Gayatri Gopinath, a professor at NYU who focuses on gender and sexuality studies, wasn’t surprised to hear about the emergence of gaybros as the latest fetishization of hypermasculinity in the gay scene. She pointed to famous 1970s illustrations by the artist Tom of Finland, who depicted bikers, lumberjacks and construction workers as Adonises. What, then, is so different about red-meat-loving, high-fiving jocks in search of same? “This is a moment of the mainstreaming of gay life,” said Ms. Gopinath. “The fact that there is now an emerging subculture of ‘straight-acting’ gay men who are attracted to others like themselves isn’t surprising.”
Living in a time when Don’t Ask Don’t Tell has been repealed, Ellen DeGeneres feels like a family friend and gay marriage is growing in acceptance around the country, being a 20-something bro like the jerks in college is the rare gay identity that actually feels transgressive. The military, the chapel and some sports fields are now open—so why not the frat house too?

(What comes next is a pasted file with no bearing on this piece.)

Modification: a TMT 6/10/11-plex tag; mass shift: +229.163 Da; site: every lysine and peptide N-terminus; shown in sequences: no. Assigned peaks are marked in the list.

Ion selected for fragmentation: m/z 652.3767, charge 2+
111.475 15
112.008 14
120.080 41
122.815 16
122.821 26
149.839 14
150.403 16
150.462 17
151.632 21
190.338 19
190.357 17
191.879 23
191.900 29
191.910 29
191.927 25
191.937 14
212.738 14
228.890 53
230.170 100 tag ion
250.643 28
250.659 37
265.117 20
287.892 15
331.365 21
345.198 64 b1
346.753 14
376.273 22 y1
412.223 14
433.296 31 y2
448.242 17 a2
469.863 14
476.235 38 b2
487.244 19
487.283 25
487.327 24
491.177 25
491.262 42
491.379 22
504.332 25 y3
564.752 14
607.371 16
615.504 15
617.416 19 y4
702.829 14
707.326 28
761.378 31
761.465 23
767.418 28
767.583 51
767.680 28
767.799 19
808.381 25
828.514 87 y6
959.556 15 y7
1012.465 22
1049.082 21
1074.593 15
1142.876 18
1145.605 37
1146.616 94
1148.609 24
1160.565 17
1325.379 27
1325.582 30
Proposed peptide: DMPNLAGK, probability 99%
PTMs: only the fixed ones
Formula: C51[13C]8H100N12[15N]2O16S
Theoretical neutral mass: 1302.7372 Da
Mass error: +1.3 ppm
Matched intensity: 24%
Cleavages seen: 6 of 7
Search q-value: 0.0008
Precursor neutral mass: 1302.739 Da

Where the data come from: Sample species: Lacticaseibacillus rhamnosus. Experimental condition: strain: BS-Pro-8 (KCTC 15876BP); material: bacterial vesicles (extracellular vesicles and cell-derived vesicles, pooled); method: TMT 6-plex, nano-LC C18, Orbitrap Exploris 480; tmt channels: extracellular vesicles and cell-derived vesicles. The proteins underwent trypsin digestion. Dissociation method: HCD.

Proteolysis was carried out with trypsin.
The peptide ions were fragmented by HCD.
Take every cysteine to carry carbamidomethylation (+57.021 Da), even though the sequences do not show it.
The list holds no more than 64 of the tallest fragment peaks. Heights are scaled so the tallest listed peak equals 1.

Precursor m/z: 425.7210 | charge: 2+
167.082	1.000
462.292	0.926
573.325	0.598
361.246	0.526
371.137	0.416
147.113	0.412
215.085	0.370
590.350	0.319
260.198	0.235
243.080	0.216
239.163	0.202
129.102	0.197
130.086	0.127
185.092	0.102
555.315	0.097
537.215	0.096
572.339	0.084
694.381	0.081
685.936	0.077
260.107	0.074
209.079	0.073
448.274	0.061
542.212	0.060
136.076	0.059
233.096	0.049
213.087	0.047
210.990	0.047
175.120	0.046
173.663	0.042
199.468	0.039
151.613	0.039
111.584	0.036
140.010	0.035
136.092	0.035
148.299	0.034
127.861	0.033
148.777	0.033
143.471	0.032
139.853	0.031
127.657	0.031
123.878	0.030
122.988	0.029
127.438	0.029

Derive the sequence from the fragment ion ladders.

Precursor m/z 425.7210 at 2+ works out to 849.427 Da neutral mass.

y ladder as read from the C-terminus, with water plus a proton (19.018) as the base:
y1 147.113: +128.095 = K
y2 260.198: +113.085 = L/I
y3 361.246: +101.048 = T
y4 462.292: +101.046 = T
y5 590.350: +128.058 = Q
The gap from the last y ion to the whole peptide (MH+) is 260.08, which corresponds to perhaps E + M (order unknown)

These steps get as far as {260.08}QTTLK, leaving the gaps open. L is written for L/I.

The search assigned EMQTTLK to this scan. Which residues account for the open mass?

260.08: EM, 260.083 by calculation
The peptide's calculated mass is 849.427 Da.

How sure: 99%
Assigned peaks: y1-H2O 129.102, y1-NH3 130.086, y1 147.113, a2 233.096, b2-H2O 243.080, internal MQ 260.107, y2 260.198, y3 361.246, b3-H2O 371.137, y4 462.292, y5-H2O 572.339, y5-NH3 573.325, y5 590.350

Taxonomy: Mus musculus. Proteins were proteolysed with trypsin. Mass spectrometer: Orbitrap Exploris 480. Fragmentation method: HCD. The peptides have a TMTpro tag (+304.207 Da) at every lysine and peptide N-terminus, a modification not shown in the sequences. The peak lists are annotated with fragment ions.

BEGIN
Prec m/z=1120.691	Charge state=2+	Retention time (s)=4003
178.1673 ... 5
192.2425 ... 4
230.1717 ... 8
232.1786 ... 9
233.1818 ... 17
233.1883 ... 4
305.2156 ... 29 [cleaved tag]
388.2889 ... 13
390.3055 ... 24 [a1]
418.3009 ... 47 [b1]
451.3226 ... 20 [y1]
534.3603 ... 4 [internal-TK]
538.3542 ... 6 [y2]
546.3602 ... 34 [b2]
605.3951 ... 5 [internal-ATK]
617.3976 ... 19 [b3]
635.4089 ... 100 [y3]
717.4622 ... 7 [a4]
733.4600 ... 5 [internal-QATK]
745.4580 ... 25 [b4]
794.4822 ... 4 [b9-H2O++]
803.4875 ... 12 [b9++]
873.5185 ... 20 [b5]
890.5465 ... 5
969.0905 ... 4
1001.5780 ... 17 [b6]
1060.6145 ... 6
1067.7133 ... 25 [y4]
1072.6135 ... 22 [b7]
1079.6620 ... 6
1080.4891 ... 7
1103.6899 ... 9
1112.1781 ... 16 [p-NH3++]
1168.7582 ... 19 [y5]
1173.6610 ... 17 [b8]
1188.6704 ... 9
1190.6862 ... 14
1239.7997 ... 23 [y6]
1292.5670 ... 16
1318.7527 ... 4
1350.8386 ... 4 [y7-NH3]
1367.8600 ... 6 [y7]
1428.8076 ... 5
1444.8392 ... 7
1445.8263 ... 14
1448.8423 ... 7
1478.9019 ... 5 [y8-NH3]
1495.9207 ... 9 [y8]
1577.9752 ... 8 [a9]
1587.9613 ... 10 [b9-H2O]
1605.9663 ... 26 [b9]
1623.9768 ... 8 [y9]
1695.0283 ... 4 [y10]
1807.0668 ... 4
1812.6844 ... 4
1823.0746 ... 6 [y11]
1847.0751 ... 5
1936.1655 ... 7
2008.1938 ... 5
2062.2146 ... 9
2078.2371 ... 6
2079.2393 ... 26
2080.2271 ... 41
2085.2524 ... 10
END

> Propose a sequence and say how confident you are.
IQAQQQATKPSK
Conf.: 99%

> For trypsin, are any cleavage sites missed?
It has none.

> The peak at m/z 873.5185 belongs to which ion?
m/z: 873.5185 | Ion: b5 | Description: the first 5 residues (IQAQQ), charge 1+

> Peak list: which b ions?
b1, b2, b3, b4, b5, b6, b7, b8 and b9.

As for the “bro” part of the equation, the definition is ever-shifting. Sean Penn played the loveable original stoner-bro Jeff Spicoli in 1982’s Fast Times at Ridgemont High, and then Matthew McConaughey defined the bro as a pervy stud in 1993’s Dazed and Confused.
In the 2006 YouTube hit “Bro Rape,” which stars Community’s Donald Glover as the titular character, the bro was defined as an “18-to-24-year-old male who wears Birkenstock sandals, watches Family Guy, plays ultimate frisbee and wears an upside down visor with a pre-frayed brim.” Last year, Mike Lacher’s “On the Bro’d,” a scene-by-scene parody of Jack Kerouac’s most famous work, defined the archetype via Ed Hardy T-shirts and bottles of Natty (Natural) Light.
While the term is frequently deployed as a dig, there is a contingent that embraces the term, albeit in a slightly self-mocking way, and they seem open to embracing gaybros too. Brandon Wenerd is a senior editor at Brobible, the website that chronicles college bro culture and related news. When asked whether he thought gaybros might have their place in the scene as well, Mr. Wenerd was open to the possibility. “As far as Brobible goes, we don’t define bro using sexuality,” he said “I don’t think that bros define themselves by their sexuality—it’s a hobbies and interest thing.”
Additionally, an informal poll of current fraternity members at the University of Maryland and Penn State revealed a fairly blasé attitude toward gaybros, as long as they walk the walk. “I think gaybros can easily coexist with bro-bros as long as they stick to their bro guns,” said a Maryland frat boy. “For example, if three straight bros and a gaybro are drinking and playing video games, the gaybro can’t suddenly be like, ‘Do you guys want to go shopping?’ But if he’s doing bro stuff, I see no qualms.”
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